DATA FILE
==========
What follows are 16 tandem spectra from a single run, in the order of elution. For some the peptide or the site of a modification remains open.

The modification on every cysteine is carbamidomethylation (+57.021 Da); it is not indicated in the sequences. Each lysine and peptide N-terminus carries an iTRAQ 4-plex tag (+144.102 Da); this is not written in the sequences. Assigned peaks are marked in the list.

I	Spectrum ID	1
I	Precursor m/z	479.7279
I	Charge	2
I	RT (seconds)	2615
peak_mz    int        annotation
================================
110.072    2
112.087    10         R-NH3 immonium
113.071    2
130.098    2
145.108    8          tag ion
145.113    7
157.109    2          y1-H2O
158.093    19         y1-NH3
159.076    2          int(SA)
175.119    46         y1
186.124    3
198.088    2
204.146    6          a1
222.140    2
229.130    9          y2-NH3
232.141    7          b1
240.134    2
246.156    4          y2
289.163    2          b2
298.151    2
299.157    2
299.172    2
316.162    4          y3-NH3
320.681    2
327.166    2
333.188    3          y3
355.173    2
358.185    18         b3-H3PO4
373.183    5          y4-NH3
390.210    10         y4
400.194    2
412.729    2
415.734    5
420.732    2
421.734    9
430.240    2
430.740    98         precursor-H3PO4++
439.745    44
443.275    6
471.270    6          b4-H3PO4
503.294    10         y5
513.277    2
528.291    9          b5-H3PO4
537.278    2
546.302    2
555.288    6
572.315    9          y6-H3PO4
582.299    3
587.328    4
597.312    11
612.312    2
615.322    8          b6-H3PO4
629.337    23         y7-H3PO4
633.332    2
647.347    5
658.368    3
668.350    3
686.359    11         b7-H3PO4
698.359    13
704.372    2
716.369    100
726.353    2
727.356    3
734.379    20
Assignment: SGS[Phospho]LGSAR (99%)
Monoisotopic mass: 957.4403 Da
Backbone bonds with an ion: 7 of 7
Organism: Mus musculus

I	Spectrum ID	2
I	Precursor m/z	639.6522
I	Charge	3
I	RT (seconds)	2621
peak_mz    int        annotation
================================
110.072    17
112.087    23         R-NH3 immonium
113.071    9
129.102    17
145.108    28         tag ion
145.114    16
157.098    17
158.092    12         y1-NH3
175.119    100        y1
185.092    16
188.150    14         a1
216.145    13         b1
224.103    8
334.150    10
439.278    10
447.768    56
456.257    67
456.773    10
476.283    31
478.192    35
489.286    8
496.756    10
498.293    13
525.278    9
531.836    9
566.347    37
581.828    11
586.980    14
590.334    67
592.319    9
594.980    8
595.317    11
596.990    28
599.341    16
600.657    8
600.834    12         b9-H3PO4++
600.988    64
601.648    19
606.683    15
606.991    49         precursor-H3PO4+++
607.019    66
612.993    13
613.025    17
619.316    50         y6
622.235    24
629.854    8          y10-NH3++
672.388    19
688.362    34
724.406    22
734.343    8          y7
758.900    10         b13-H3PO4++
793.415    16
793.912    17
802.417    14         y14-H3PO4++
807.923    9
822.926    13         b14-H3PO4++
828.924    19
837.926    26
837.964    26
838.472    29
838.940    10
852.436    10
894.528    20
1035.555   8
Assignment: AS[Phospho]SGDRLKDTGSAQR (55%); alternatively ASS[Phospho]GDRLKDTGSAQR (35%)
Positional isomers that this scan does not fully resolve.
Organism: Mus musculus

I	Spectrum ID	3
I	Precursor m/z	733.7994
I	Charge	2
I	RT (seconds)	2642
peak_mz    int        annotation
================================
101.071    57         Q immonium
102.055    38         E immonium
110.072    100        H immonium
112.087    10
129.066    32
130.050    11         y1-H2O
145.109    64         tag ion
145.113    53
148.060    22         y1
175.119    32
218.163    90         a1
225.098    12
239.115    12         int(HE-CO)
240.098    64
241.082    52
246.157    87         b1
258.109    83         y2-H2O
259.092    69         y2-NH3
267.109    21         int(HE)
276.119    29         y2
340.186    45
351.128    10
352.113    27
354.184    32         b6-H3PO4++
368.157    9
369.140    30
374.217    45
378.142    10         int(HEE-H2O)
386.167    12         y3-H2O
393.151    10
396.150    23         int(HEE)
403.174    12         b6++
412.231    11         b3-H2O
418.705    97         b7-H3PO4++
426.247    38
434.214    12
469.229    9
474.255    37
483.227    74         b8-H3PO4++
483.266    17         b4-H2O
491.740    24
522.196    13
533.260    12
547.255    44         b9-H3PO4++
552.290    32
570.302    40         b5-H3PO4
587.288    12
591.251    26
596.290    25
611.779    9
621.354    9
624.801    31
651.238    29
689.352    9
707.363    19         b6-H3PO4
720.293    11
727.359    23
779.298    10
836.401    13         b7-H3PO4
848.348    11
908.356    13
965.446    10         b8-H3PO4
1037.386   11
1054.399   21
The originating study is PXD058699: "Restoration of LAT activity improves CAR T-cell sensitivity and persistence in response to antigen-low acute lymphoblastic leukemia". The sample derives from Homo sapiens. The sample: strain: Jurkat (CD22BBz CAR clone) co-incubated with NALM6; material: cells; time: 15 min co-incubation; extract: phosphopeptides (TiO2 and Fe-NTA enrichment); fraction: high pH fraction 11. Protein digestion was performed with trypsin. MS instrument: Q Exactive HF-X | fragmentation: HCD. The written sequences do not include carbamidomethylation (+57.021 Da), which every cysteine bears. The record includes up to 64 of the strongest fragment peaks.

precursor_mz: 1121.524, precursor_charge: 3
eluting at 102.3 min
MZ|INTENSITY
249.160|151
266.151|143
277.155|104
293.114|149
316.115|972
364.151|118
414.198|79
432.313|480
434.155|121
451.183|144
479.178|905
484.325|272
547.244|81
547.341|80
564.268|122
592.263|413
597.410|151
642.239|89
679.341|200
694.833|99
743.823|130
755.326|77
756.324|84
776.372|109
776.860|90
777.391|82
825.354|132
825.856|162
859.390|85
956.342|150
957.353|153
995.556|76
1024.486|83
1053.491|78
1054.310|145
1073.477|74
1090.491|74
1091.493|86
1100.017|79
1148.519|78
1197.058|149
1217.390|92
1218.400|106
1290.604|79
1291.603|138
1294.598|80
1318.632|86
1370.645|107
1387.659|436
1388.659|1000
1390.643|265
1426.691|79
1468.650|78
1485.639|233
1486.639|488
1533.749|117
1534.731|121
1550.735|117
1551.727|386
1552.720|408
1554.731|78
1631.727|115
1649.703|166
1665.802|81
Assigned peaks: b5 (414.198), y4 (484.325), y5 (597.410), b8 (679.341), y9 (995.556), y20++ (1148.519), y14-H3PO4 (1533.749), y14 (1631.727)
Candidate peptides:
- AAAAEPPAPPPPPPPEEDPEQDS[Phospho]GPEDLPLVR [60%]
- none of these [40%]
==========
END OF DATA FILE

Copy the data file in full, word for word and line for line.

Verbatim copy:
What follows are 16 tandem spectra from a single run, in the order of elution. For some the peptide or the site of a modification remains open.

The modification on every cysteine is carbamidomethylation (+57.021 Da); it is not indicated in the sequences. Each lysine and peptide N-terminus carries an iTRAQ 4-plex tag (+144.102 Da); this is not written in the sequences. Assigned peaks are marked in the list.

I	Spectrum ID	1
I	Precursor m/z	479.7279
I	Charge	2
I	RT (seconds)	2615
peak_mz    int        annotation
================================
110.072    2
112.087    10         R-NH3 immonium
113.071    2
130.098    2
145.108    8          tag ion
145.113    7
157.109    2          y1-H2O
158.093    19         y1-NH3
159.076    2          int(SA)
175.119    46         y1
186.124    3
198.088    2
204.146    6          a1
222.140    2
229.130    9          y2-NH3
232.141    7          b1
240.134    2
246.156    4          y2
289.163    2          b2
298.151    2
299.157    2
299.172    2
316.162    4          y3-NH3
320.681    2
327.166    2
333.188    3          y3
355.173    2
358.185    18         b3-H3PO4
373.183    5          y4-NH3
390.210    10         y4
400.194    2
412.729    2
415.734    5
420.732    2
421.734    9
430.240    2
430.740    98         precursor-H3PO4++
439.745    44
443.275    6
471.270    6          b4-H3PO4
503.294    10         y5
513.277    2
528.291    9          b5-H3PO4
537.278    2
546.302    2
555.288    6
572.315    9          y6-H3PO4
582.299    3
587.328    4
597.312    11
612.312    2
615.322    8          b6-H3PO4
629.337    23         y7-H3PO4
633.332    2
647.347    5
658.368    3
668.350    3
686.359    11         b7-H3PO4
698.359    13
704.372    2
716.369    100
726.353    2
727.356    3
734.379    20
Assignment: SGS[Phospho]LGSAR (99%)
Monoisotopic mass: 957.4403 Da
Backbone bonds with an ion: 7 of 7
Organism: Mus musculus

I	Spectrum ID	2
I	Precursor m/z	639.6522
I	Charge	3
I	RT (seconds)	2621
peak_mz    int        annotation
================================
110.072    17
112.087    23         R-NH3 immonium
113.071    9
129.102    17
145.108    28         tag ion
145.114    16
157.098    17
158.092    12         y1-NH3
175.119    100        y1
185.092    16
188.150    14         a1
216.145    13         b1
224.103    8
334.150    10
439.278    10
447.768    56
456.257    67
456.773    10
476.283    31
478.192    35
489.286    8
496.756    10
498.293    13
525.278    9
531.836    9
566.347    37
581.828    11
586.980    14
590.334    67
592.319    9
594.980    8
595.317    11
596.990    28
599.341    16
600.657    8
600.834    12         b9-H3PO4++
600.988    64
601.648    19
606.683    15
606.991    49         precursor-H3PO4+++
607.019    66
612.993    13
613.025    17
619.316    50         y6
622.235    24
629.854    8          y10-NH3++
672.388    19
688.362    34
724.406    22
734.343    8          y7
758.900    10         b13-H3PO4++
793.415    16
793.912    17
802.417    14         y14-H3PO4++
807.923    9
822.926    13         b14-H3PO4++
828.924    19
837.926    26
837.964    26
838.472    29
838.940    10
852.436    10
894.528    20
1035.555   8
Assignment: AS[Phospho]SGDRLKDTGSAQR (55%); alternatively ASS[Phospho]GDRLKDTGSAQR (35%)
Positional isomers that this scan does not fully resolve.
Organism: Mus musculus

I	Spectrum ID	3
I	Precursor m/z	733.7994
I	Charge	2
I	RT (seconds)	2642
peak_mz    int        annotation
================================
101.071    57         Q immonium
102.055    38         E immonium
110.072    100        H immonium
112.087    10
129.066    32
130.050    11         y1-H2O
145.109    64         tag ion
145.113    53
148.060    22         y1
175.119    32
218.163    90         a1
225.098    12
239.115    12         int(HE-CO)
240.098    64
241.082    52
246.157    87         b1
258.109    83         y2-H2O
259.092    69         y2-NH3
267.109    21         int(HE)
276.119    29         y2
340.186    45
351.128    10
352.113    27
354.184    32         b6-H3PO4++
368.157    9
369.140    30
374.217    45
378.142    10         int(HEE-H2O)
386.167    12         y3-H2O
393.151    10
396.150    23         int(HEE)
403.174    12         b6++
412.231    11         b3-H2O
418.705    97         b7-H3PO4++
426.247    38
434.214    12
469.229    9
474.255    37
483.227    74         b8-H3PO4++
483.266    17         b4-H2O
491.740    24
522.196    13
533.260    12
547.255    44         b9-H3PO4++
552.290    32
570.302    40         b5-H3PO4
587.288    12
591.251    26
596.290    25
611.779    9
621.354    9
624.801    31
651.238    29
689.352    9
707.363    19         b6-H3PO4
720.293    11
727.359    23
779.298    10
836.401    13         b7-H3PO4
848.348    11
908.356    13
965.446    10         b8-H3PO4
1037.386   11
1054.399   21
The originating study is PXD058699: "Restoration of LAT activity improves CAR T-cell sensitivity and persistence in response to antigen-low acute lymphoblastic leukemia". The sample derives from Homo sapiens. The sample: strain: Jurkat (CD22BBz CAR clone) co-incubated with NALM6; material: cells; time: 15 min co-incubation; extract: phosphopeptides (TiO2 and Fe-NTA enrichment); fraction: high pH fraction 11. Protein digestion was performed with trypsin. MS instrument: Q Exactive HF-X | fragmentation: HCD. The written sequences do not include carbamidomethylation (+57.021 Da), which every cysteine bears. The record includes up to 64 of the strongest fragment peaks.

precursor_mz: 1121.524, precursor_charge: 3
eluting at 102.3 min
MZ|INTENSITY
249.160|151
266.151|143
277.155|104
293.114|149
316.115|972
364.151|118
414.198|79
432.313|480
434.155|121
451.183|144
479.178|905
484.325|272
547.244|81
547.341|80
564.268|122
592.263|413
597.410|151
642.239|89
679.341|200
694.833|99
743.823|130
755.326|77
756.324|84
776.372|109
776.860|90
777.391|82
825.354|132
825.856|162
859.390|85
956.342|150
957.353|153
995.556|76
1024.486|83
1053.491|78
1054.310|145
1073.477|74
1090.491|74
1091.493|86
1100.017|79
1148.519|78
1197.058|149
1217.390|92
1218.400|106
1290.604|79
1291.603|138
1294.598|80
1318.632|86
1370.645|107
1387.659|436
1388.659|1000
1390.643|265
1426.691|79
1468.650|78
1485.639|233
1486.639|488
1533.749|117
1534.731|121
1550.735|117
1551.727|386
1552.720|408
1554.731|78
1631.727|115
1649.703|166
1665.802|81
Assigned peaks: b5 (414.198), y4 (484.325), y5 (597.410), b8 (679.341), y9 (995.556), y20++ (1148.519), y14-H3PO4 (1533.749), y14 (1631.727)
Candidate peptides:
- AAAAEPPAPPPPPPPEEDPEQDS[Phospho]GPEDLPLVR [60%]
- none of these [40%]